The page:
In 2003 Polly Toynbee published the informative and highly moving book Hard Work. Her research was undertaken during a sabbatical from the Guardian on behalf of Church Action on Poverty, during the heady days of the first New Labour government with a massive majority, when they could have accomplished anything but instead continued much Tory policy. She lived in a council flat and worked at menial, low-wage jobs, much as Barbara Ehrenreich had done before in the US for Nickel and Dimed, which Toynbee says inspired her. I can’t imagine Toynbee’s book had anything other than glowing reviews from the Guardian.
So how it is that when Rory Stewart, clearly an oddball but the most human by a long way of the shower of Tory candidates to replace Theresa May, says he would like to spend a year living on a council estate to see how others live, this is dismissed as evidence of a “colonialist mindset” (Is Stewart just another old Etonian or the man to take No 10?, 1 June)? Not by the Guardian, admittedly – by nameless “others” who may have their own campaign to promote. But the Guardian reports it without comment, and without apparently asking different “others” for their view on the matter.
In fact, it should probably be a requirement for anyone wanting to lead a political party, or at least one that has cut benefits and increased despair, to spend a year seeing how poor people live. The only current drawback is that there are so many Tory leadership candidates that it would contribute even further to the social housing shortage.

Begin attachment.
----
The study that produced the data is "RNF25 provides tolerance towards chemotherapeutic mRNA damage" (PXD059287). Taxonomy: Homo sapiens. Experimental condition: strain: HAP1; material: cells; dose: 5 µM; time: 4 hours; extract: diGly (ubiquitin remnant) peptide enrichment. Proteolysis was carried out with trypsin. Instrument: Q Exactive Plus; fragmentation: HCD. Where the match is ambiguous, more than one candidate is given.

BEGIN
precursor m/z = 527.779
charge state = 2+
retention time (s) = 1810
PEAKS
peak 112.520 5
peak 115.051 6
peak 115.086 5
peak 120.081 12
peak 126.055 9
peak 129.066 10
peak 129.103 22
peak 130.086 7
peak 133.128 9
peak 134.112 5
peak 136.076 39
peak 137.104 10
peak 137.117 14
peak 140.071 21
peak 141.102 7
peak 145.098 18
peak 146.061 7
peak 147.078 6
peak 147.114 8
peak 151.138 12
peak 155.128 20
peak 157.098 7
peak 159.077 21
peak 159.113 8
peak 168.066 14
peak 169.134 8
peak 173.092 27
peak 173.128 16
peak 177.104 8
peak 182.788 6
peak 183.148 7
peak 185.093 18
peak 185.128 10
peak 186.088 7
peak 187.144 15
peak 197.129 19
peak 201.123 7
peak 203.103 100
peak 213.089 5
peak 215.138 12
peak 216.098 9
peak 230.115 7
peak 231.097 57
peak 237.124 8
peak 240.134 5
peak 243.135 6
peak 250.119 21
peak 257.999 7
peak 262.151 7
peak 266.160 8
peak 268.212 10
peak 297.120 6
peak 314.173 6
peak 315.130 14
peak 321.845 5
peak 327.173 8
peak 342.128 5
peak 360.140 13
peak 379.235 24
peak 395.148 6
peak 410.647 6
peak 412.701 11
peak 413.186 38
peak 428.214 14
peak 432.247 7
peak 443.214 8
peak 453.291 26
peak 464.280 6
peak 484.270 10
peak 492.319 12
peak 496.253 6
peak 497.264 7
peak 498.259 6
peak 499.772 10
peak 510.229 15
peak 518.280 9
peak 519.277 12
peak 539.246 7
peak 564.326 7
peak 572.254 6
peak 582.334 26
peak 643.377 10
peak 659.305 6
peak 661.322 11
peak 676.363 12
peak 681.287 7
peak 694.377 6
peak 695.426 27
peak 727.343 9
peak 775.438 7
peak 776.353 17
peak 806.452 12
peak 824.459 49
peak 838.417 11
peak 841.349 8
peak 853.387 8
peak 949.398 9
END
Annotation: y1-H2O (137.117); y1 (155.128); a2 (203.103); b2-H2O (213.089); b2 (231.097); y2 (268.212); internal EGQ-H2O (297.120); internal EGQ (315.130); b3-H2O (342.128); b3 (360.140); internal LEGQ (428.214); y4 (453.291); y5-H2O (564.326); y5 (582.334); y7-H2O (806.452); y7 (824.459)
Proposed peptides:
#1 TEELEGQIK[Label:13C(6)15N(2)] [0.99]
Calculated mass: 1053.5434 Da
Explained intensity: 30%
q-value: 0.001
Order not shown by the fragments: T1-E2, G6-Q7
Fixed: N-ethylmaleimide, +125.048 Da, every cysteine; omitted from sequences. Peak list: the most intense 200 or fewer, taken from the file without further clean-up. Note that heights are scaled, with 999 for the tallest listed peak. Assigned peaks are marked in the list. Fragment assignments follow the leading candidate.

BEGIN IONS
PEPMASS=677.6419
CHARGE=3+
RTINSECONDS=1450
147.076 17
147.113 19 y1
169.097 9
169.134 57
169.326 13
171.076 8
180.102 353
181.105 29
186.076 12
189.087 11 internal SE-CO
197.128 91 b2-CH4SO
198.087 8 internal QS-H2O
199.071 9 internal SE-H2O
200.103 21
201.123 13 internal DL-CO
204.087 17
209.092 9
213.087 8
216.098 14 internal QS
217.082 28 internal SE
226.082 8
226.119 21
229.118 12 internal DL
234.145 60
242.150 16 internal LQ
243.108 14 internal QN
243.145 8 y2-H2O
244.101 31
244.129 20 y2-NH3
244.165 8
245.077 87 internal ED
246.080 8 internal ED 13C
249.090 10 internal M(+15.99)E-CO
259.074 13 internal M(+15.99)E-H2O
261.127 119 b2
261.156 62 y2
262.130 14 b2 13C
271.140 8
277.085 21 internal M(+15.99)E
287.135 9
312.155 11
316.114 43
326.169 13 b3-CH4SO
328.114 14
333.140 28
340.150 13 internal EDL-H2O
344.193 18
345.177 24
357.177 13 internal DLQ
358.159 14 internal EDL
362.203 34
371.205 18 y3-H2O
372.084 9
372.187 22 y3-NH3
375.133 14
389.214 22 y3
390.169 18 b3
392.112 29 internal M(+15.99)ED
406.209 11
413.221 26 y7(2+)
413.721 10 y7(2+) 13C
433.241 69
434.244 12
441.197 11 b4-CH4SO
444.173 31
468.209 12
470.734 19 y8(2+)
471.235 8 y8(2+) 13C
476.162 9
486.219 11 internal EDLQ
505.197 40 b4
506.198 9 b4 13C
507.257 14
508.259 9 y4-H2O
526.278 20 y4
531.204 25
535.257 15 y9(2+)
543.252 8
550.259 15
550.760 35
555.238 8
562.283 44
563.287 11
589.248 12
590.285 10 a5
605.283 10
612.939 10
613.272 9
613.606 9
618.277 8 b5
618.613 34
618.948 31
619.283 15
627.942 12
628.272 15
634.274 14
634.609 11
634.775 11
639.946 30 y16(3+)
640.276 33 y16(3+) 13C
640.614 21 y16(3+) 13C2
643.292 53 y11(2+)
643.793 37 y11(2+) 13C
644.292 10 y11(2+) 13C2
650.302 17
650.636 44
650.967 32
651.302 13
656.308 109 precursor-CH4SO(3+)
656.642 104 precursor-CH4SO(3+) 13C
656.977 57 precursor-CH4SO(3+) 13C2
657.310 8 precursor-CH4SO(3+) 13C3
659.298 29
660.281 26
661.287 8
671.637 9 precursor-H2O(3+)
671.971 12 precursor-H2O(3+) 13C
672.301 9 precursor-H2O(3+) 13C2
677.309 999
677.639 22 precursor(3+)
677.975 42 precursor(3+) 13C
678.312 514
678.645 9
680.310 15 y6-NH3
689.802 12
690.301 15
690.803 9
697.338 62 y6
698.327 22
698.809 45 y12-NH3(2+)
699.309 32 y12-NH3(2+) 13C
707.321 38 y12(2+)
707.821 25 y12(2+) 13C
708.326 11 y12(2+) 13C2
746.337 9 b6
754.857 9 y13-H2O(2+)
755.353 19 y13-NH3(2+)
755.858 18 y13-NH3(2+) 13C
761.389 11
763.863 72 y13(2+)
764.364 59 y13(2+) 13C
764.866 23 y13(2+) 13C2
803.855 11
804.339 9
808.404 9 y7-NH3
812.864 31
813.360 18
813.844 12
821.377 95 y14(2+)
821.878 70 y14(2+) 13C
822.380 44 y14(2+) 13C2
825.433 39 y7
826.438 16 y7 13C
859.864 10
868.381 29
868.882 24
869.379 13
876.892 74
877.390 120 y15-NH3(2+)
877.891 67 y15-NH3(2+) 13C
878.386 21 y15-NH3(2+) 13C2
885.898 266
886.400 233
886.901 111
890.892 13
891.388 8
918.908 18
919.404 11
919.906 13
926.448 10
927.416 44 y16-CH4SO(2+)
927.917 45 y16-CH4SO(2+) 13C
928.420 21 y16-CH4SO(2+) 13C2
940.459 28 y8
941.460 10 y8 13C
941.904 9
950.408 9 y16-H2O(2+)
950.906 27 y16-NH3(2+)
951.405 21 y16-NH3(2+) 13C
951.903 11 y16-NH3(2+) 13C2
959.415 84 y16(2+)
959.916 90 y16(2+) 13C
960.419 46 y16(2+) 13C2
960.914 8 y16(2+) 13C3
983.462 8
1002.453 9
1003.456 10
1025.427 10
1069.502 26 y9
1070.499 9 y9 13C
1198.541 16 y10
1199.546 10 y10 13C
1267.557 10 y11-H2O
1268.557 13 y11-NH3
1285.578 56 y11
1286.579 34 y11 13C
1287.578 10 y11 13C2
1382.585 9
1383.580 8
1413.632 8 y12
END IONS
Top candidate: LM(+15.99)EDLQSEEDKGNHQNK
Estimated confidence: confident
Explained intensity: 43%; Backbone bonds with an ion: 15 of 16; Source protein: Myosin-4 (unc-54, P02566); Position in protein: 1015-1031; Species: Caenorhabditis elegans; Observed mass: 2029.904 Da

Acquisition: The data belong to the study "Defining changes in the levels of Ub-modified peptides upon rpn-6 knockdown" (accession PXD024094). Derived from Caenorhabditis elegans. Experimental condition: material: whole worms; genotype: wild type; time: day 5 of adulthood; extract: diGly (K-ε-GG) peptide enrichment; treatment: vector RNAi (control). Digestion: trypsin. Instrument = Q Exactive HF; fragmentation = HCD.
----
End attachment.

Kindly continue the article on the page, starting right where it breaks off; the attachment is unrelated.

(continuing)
• The suggestion in Martin Kettle’s article that Penny Mordaunt could be our next prime minister (Forget Johnson. The Tory leader will come from the centre, 30 May) is a good moment to recall that, along with Boris Johnson, she was one of the most flagrant leave liars in the 2016 plebiscite.
She insisted on the Andrew Marr show that Turkey, with its 79 million population, was about to enter the EU, and under freedom of movement millions of Turks would soon be living and working here (Don’t muzzle immigration debate, minister warns, 23 May 2016).
This is simply untrue, as any number of EU member states have queued up in recent years to say they would veto Turkish EU entry. Andrew Marr pointed out that the UK had a veto on Turkish EU entry. She vehemently denied that this was the case. Later Downing Street put out a statement saying that both her claim of Turkish entry and that the UK had no veto were untrue. But the lie had already gone round the nation.
Most attention has focused on Boris Johnson’s lie that leaving Europe meant £350m a week for the NHS (Johnson summoned to court over allegations of Brexit misconduct, 30 May). But Ms Mordaunt, who was a defence minister at the time, chose to tell a cynical double lie – Turkey entering the EU and no UK veto – to stir up fear and win votes.
As she tours radio and TV studios, maybe some of her interviewers can ask her to apologise for lying to the British people and stoking up xenophobic fears.
Dr Denis MacShane
Former Europe minister
• Why stop at Boris Johnson? Another crowdfunding appeal would surely raise the cash to pursue Michael Gove, who claimed the EU was responsible for the demise of his adoptive father’s fishing business – only for said gentleman to contradict him (A fishy story? Gove’s family firm claims contradicted by his father, 16 June 2016). Or Penny Mordaunt, for her lie about a UK veto on Turkish admission to the EU. So many targets, so little time.
Thornton le Dale, North Yorkshire
• When is the No 10 cat going to declare that it is running for the Conservative party leadership (Race to be PM: Tories ‘need new rules to cut numbers’, 3 June)?
• More to the point, will Michael Gove pledge free EU citizenship for the 16 million remain voters (Citizenship promise, 28 May)?
Lewes, East Sussex